In his two presidential campaigns Jackson achieved his goal. In the wake of those campaigns African Americans won mayoral races in several cities (including New York City), a governorship (in Virginia) and the chairmanship of the Democratic Party.

In fact, a little-known fact is that in New York City where the Jews had always been the single largest voting bloc, they were eclipsed in 1984 and 1988 by African Americans. In 1988 the African American vote was 35% of the Democratic vote in New York City while the Jewish vote had fallen to 29%.

The goal of Jackson and those African American leaders in New York who supported him was to create a political situation where politicians could not ignore the African American vote, and would in fact have to come to New York to court the African American vote.

This struggle for representation and power has exacerbated tension between the African American and Jewish constituencies in New York City, especially since much of the young nationalist leadership in the African American community has developed ties to the Arab American community, some have embraced Islam and many have developed an overall third-world political perspective. So the issues that divide the African American and Jewish communities are not only control or power in the Democratic Party but also the foreign policy agenda of the United States.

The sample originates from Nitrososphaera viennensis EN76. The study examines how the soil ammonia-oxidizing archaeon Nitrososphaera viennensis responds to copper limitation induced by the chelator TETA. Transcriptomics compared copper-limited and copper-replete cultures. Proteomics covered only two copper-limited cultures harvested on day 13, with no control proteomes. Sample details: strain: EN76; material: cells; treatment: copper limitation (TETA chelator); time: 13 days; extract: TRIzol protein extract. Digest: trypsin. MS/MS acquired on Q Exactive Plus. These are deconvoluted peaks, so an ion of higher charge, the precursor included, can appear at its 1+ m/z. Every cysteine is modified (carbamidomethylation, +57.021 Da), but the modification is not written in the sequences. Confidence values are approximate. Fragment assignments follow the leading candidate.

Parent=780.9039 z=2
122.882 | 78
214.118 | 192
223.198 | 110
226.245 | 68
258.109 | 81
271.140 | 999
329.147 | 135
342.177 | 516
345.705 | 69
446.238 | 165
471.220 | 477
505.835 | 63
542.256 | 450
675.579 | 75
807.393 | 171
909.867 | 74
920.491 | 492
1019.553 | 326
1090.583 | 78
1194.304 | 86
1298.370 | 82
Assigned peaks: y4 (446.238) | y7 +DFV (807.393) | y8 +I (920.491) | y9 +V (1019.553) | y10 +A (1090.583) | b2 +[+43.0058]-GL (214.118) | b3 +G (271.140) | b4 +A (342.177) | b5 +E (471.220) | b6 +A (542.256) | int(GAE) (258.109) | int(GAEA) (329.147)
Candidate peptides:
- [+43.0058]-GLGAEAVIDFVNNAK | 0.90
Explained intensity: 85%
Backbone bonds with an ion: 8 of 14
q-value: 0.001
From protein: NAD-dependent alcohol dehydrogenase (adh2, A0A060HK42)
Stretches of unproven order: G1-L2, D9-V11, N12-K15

Even without running this year, Jesse Jackson loomed large in the New York race and his impact was felt in a number of other ways: in the black vote, the focus of the domestic agenda, and the Middle East as well.


The two remaining Democratic presidential candidates, former California Governor Jerry Brown and Arkansas Governor Bill Clinton came to New York this week to do battle before the April 7 primary.

It is interesting to note that before their arrival in the city, nationally syndicated columnist Richard Cohen wrote an article urging the candidates to appear presidential and, in effect, not do the “New York thing.” Specifically addressing the danger that Clinton might “pander” to the Jewish voters, Cohen wrote: